Thursday, September 29, 2016

Eyes on Grassroot Streets: Apolitical Reasons to Question Politics

 She should've been his spy or lobbyist partner but sexism locked out MI5's  Mrs Garbo

Former federal education minister and Vocation chairman John Dawkins will face court after  the corporate regulator accused him of failing to disclose the training provider was at risk of losing a crucial government funding. The court action comes after Rear Window revealed in August 2014 that the Victorian government had suspended Vocation's funding pending the outcome of a full audit.
On the same day, Vocation had made a market announcement in response to the Rear Window column saying the Victorian government's review of the courses would not affect Vocation's share price and asserted it had had a "longstanding and constructive relationship" with the Victorian government.nOn Wednesday Australian Securities and Investments Commission brought a civil action against Vocation, Mr Dawkins, chief executive Mark Hutchinson and chief financial officer Manvinder Grewal.
John Dawkins faces court over vocation collapse
Former Vocation Ltd chief executive Mark Hutchinson.

Former Vocation Ltd chief executive Mark Hutchinson. Photo: Nic Walker

The allegation comes after Mr Dawkins, the former Hawke government education minister, called for a massive overhaul of the university system, including fee deregulation earlier this week. Mr Dawkins said he would  "vigorously defend" the legal action brought by the ASIC. "I was one of four non-executive directors – although I am only one part of this action – and I believe we all diligently and collectively fulfilled our disclosure obligations," Mr Dawkins said in a statement.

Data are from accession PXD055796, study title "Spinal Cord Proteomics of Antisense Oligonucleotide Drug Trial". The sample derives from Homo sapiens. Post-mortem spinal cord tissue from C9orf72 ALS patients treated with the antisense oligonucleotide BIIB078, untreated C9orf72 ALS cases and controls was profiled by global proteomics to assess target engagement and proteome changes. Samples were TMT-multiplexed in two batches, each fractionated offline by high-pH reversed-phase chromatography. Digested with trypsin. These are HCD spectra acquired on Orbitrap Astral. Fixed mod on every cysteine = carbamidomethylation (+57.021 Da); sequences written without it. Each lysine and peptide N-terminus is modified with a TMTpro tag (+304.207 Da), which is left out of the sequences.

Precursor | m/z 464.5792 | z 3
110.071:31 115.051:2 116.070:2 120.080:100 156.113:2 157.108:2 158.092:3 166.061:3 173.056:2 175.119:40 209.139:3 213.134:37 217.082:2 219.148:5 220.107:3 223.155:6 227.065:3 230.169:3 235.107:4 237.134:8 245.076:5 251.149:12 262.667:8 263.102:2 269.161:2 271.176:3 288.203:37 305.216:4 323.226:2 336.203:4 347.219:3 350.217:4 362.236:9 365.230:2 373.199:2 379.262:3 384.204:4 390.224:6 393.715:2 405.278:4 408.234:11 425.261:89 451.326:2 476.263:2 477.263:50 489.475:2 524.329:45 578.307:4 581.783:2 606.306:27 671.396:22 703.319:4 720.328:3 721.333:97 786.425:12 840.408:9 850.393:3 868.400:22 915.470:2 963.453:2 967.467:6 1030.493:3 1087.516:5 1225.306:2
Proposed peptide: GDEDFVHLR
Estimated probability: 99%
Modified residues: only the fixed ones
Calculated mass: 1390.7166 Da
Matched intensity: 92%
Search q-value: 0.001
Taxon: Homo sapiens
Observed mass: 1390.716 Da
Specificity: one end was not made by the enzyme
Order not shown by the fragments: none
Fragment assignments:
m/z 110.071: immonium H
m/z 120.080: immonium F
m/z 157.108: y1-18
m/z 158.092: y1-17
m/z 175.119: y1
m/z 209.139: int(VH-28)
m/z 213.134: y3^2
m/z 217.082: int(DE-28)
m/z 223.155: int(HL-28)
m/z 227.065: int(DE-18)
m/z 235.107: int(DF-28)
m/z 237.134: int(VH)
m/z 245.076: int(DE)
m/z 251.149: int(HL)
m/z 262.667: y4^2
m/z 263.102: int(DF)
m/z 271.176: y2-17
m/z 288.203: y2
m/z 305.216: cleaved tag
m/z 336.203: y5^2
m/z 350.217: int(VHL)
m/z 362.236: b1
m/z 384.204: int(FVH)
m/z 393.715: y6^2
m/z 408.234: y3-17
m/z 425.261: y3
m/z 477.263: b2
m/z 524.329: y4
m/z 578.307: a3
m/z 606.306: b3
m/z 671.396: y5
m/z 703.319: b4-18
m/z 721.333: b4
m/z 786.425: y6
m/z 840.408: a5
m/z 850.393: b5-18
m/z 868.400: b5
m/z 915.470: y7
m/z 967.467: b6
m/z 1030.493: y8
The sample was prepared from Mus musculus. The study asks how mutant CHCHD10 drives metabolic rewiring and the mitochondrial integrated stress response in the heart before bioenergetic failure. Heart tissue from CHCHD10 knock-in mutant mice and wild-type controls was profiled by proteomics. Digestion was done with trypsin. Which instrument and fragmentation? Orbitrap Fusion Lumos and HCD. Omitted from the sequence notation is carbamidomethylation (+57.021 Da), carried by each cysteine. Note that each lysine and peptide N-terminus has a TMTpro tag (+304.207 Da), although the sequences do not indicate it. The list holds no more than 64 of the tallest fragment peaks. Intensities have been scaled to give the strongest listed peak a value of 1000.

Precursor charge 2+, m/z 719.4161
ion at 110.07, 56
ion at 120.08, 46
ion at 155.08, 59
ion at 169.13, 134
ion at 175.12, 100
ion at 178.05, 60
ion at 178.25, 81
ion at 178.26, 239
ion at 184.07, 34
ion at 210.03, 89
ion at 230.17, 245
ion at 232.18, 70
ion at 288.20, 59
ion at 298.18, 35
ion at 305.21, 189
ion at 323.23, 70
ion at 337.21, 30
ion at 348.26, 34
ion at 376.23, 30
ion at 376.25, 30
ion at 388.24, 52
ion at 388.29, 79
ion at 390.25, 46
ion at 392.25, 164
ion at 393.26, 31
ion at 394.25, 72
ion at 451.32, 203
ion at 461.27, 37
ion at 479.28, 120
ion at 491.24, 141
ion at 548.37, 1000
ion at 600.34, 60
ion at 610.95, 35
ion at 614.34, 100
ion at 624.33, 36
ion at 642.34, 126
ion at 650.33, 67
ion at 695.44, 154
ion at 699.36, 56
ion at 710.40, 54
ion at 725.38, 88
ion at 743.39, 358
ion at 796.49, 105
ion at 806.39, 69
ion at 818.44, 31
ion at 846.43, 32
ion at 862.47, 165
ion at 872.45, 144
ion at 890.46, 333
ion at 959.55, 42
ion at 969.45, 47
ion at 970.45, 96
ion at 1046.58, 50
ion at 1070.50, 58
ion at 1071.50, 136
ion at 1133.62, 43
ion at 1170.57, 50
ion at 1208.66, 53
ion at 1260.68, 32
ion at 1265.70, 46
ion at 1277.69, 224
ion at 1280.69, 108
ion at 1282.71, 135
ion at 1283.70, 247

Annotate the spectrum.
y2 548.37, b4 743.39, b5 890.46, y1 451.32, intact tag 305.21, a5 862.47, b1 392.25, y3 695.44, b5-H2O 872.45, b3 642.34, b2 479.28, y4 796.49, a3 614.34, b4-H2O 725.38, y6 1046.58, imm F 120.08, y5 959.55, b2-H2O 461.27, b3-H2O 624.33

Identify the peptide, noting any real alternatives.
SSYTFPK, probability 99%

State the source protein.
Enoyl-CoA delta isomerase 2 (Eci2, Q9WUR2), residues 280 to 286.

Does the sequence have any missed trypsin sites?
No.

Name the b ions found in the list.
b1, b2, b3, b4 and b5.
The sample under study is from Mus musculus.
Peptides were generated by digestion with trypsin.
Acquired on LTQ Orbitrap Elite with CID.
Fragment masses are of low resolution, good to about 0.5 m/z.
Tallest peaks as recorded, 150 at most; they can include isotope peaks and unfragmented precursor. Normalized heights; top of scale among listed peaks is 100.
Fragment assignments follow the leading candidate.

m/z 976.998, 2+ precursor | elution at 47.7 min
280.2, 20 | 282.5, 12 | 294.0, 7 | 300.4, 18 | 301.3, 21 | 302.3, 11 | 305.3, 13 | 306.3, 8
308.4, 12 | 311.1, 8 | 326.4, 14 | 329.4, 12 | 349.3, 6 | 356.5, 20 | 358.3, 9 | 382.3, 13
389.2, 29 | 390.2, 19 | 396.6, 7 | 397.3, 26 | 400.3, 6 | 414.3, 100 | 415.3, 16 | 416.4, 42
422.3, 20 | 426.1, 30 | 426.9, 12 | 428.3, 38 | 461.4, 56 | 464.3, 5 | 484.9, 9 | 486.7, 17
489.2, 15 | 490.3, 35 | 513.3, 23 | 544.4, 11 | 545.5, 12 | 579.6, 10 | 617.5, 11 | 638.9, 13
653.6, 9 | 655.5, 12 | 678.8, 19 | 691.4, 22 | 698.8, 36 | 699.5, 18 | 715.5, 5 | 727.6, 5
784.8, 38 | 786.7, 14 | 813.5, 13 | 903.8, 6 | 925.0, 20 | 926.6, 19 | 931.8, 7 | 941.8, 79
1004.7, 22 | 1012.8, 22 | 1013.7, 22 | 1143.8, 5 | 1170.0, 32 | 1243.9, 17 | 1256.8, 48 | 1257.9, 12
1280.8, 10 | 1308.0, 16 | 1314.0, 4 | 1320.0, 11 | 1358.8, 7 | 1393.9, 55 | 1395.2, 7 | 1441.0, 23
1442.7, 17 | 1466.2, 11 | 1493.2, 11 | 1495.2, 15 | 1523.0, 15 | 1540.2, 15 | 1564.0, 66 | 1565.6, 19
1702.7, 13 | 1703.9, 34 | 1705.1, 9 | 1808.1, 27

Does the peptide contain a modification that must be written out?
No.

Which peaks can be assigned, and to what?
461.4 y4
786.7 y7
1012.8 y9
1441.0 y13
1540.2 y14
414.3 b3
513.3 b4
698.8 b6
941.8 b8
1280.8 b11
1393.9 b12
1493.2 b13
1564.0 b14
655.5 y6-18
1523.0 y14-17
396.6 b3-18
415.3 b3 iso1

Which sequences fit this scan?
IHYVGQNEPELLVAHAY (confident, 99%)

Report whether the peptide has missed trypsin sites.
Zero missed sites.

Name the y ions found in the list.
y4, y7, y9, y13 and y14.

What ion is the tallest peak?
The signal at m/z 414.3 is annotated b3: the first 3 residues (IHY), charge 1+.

Read more: 
Follow us: @FinancialReview on Twitter | financialreview on Facebook

*I admire politics. I admire politicians, the gifted ones, greatly. Politics is the highest art of social interaction. Politics is the art of striking compromise between people with varying preferences. Politics is the art of making people cooperate who otherwise don't like each other, in areas that are not amenable to markets. Finally, and this may sound a little more sinister, politics is the highest art art of human tool use. In politics, you use not just things, but other people, as tools to achieve a result. These other people will in turn only help you if it is also in their interest, something you have to convince them of, with compromise and concession. 
Anyone who does not see politics as a high art and indeed the highest social art, is just hopelessly naive, and belongs with well intended ineffectual reformers of the esperanto / social engineering kind. 
Finally, politics is also everywhere, not just in electoral public affairs. The workplace? Full of politics. Clans, clubs? Full of politics. Academia? Full of politics. And families. The five-year-old who wants the cookie on the top shelf has three choices: climb up herself (very hard), use a tool such as a ladder (a little easier), or use politics by ... asking mom, persuasively, maybe promising to take out the trash later.